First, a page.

May 7, 2023
The Value “Made in USA” Claims
FTC v. Cycra
A classic example of such a market segment includes consumers (mostly guys) who ride and follow content and competitions involving motocross, motorcycle, and all-terrain vehicles.
In April 2023, the FTC announced its largest fine ever in a proposed consent order with Cycra, Inc., claiming that Cycra and its COO, Steven Chadwick James violated the FTC Act and the FTC's Made in USA Labeling Rule.
To settle the FTC's enforcement action, Cycra agreed to injunctive provisions and a monetary judgment (fine) in the amount of $872,577, which was partially suspended for inability to pay.
What does the USA labeling rule require for digital marketing compliance?
The Made in USA Labeling Rule prohibits the use of the label "Made in the USA" unless:
- “The final assembly or processing of the product occurs in the United States,”
- “All significant processing that goes into the product occurs in the United States,” and
- “All or virtually all ingredients or components of the product are made and sourced in the United States.”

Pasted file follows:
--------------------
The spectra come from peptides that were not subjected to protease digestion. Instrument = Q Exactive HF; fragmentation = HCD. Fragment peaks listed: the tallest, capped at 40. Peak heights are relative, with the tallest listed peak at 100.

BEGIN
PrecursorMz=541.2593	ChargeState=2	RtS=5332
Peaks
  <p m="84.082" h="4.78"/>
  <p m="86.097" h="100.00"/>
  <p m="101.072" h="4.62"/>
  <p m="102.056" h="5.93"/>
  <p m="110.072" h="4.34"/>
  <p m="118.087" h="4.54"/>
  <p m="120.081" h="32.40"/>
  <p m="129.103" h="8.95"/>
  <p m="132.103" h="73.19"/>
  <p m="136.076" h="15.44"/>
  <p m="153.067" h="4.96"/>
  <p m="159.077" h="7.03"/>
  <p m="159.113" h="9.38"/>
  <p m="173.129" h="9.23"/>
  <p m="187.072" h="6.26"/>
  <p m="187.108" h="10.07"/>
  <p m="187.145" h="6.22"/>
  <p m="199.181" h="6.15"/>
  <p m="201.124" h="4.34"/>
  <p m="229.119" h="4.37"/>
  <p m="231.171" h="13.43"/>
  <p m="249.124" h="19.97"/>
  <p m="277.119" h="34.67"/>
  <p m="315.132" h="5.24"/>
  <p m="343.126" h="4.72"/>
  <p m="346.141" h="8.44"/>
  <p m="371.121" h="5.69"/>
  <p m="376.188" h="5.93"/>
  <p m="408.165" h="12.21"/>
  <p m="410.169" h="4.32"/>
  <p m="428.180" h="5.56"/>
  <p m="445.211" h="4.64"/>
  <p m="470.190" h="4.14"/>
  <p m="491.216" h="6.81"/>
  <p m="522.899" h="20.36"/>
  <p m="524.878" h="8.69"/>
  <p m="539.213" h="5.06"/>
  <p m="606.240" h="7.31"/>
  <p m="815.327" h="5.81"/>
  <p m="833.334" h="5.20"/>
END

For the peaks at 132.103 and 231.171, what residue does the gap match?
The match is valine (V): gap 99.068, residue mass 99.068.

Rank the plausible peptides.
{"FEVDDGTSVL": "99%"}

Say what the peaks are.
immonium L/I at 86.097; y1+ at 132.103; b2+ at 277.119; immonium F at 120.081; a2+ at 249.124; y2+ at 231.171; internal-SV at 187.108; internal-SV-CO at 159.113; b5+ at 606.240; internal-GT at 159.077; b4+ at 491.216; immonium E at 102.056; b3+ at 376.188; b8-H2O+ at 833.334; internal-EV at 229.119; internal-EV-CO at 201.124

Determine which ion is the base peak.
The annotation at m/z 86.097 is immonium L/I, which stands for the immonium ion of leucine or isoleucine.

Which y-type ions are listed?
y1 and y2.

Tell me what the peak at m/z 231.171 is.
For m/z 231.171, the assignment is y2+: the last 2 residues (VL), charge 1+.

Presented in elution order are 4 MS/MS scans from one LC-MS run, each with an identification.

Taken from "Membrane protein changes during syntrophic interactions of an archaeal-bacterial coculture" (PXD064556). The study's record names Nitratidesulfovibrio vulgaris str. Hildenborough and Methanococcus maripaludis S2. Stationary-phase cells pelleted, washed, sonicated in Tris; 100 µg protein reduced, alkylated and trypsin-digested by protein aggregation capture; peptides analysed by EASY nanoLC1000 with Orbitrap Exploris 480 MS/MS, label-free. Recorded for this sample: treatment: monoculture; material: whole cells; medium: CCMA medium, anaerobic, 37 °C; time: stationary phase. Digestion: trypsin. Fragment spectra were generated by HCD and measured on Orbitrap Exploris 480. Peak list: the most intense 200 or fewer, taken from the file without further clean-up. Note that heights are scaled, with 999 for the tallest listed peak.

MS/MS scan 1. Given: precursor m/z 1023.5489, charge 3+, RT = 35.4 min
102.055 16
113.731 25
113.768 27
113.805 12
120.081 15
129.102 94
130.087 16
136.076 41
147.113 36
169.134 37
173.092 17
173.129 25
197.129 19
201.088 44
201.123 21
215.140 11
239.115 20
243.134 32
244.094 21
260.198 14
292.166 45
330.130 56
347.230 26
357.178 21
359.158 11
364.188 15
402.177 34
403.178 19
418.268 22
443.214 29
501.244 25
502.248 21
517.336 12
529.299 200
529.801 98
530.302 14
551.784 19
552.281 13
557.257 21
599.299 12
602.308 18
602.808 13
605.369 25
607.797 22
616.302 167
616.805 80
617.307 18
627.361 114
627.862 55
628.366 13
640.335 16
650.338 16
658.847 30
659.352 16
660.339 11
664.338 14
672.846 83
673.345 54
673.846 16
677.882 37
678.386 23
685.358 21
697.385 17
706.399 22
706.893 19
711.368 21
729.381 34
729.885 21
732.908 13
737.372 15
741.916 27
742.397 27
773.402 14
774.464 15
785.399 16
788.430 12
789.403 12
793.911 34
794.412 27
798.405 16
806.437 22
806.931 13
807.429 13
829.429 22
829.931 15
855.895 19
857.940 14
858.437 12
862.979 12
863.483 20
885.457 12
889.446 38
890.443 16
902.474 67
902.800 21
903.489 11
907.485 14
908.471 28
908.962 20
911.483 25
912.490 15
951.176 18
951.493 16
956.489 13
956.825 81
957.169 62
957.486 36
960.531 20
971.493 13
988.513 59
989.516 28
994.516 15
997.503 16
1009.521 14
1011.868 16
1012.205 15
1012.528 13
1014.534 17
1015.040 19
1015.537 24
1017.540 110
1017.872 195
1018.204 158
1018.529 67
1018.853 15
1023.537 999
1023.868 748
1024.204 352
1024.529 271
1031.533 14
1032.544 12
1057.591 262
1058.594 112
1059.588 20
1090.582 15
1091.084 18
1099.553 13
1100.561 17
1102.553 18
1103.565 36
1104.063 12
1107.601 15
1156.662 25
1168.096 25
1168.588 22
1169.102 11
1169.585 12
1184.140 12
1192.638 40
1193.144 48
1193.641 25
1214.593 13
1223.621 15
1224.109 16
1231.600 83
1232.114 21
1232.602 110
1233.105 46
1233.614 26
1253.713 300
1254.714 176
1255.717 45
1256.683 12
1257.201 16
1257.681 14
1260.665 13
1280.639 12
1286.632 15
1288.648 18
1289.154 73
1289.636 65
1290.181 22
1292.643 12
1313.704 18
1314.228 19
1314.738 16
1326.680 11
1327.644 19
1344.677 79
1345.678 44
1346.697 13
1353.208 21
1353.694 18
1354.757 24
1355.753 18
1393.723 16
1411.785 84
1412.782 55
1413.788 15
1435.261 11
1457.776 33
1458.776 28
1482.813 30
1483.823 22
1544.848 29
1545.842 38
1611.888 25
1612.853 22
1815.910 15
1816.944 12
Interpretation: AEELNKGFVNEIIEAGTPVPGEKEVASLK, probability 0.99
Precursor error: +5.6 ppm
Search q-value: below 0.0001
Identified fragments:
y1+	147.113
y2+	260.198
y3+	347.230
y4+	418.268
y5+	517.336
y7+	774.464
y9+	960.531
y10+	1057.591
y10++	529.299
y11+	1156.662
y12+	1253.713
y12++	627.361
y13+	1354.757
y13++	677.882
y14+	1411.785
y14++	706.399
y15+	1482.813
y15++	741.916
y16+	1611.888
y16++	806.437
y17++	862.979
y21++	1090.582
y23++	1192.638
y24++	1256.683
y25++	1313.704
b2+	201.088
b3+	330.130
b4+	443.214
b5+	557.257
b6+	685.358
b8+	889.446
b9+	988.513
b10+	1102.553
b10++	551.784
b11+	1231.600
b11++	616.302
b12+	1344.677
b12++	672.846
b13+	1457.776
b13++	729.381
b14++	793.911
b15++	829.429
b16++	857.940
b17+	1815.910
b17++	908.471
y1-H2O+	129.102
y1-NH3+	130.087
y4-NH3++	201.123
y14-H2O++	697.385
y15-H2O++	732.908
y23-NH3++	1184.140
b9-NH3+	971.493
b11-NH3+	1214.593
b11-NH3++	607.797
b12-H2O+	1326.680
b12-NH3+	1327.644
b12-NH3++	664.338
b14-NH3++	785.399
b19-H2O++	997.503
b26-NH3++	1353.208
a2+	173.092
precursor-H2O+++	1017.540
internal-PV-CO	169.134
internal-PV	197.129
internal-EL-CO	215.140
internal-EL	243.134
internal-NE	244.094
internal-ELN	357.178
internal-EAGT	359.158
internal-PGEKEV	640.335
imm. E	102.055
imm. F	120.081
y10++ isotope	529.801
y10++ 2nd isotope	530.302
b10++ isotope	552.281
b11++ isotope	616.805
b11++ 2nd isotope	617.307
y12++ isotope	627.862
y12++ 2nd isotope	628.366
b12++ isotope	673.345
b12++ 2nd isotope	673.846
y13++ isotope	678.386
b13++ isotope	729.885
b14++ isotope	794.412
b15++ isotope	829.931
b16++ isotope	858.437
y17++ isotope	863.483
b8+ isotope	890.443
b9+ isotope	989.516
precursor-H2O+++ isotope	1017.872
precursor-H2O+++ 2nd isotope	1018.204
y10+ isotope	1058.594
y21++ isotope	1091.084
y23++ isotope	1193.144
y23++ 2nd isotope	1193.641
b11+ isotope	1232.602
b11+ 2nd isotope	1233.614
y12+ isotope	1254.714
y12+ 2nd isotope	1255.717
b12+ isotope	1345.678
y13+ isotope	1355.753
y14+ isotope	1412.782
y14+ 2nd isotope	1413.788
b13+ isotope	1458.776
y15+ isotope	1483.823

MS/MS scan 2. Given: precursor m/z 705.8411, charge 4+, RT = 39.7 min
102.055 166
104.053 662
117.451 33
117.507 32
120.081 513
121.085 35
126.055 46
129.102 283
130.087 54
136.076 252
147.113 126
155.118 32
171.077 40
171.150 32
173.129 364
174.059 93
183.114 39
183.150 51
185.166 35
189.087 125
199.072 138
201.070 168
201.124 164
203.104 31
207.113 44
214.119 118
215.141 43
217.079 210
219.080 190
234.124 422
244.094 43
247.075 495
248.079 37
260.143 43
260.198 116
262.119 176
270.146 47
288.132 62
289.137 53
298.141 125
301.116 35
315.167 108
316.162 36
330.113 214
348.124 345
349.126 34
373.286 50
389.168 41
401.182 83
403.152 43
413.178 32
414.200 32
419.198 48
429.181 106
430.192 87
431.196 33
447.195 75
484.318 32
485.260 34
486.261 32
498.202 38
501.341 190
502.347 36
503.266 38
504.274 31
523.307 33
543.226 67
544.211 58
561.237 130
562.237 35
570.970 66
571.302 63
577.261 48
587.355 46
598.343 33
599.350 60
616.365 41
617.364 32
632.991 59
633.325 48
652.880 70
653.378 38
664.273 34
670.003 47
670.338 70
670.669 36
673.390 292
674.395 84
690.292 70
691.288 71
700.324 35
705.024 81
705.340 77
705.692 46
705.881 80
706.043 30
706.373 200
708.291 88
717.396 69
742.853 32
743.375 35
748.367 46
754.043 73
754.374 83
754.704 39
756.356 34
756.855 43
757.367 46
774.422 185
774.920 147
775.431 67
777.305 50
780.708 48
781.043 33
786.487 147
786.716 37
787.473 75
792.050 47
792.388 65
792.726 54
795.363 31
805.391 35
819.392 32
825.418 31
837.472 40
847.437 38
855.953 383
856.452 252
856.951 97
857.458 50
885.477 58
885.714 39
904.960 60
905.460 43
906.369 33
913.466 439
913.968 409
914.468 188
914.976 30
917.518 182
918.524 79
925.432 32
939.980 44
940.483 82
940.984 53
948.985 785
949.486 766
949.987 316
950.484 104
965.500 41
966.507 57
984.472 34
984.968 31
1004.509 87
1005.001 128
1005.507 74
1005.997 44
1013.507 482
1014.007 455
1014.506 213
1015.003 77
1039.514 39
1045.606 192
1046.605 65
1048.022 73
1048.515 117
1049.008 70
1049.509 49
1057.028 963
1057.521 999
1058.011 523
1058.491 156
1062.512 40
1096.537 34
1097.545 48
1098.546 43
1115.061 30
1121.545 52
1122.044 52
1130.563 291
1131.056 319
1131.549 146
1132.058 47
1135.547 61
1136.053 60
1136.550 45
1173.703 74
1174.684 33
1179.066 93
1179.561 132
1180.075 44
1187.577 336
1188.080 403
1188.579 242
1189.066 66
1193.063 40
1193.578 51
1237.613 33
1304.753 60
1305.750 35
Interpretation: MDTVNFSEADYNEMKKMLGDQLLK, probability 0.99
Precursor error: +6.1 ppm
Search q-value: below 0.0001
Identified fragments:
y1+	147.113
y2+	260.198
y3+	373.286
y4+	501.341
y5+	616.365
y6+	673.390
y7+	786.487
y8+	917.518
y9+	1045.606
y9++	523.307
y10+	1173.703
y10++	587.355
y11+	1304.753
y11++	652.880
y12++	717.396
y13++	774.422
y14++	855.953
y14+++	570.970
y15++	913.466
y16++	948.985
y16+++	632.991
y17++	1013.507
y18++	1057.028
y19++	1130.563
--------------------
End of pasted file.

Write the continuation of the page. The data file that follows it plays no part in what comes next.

Cycra went all-in on its Made in the USA claims.
- Cycra's website claimed the products were "Proudly designed, developed, and manufactured in Lexington, North Carolina."
- Cycra's Instagram and Facebook pages referred to items as “proudly made in the USA” and “Made in the USA.” and
- Cycra labeled more than 150 products with the words “Made in the USA,” which often contained an American flag image.
Cycra's violations included the importation of finished products packaged with the Made in USA labels and product shipments from Taiwan that were packaged with Made in USA labels after receiving notice from U.S. Customs officials that the origin labels were false.
The FTC reports that the number of Made in USA cases is increasing.
For this reason, the FTC has elevated Made in USA claims as an enforcement action priority.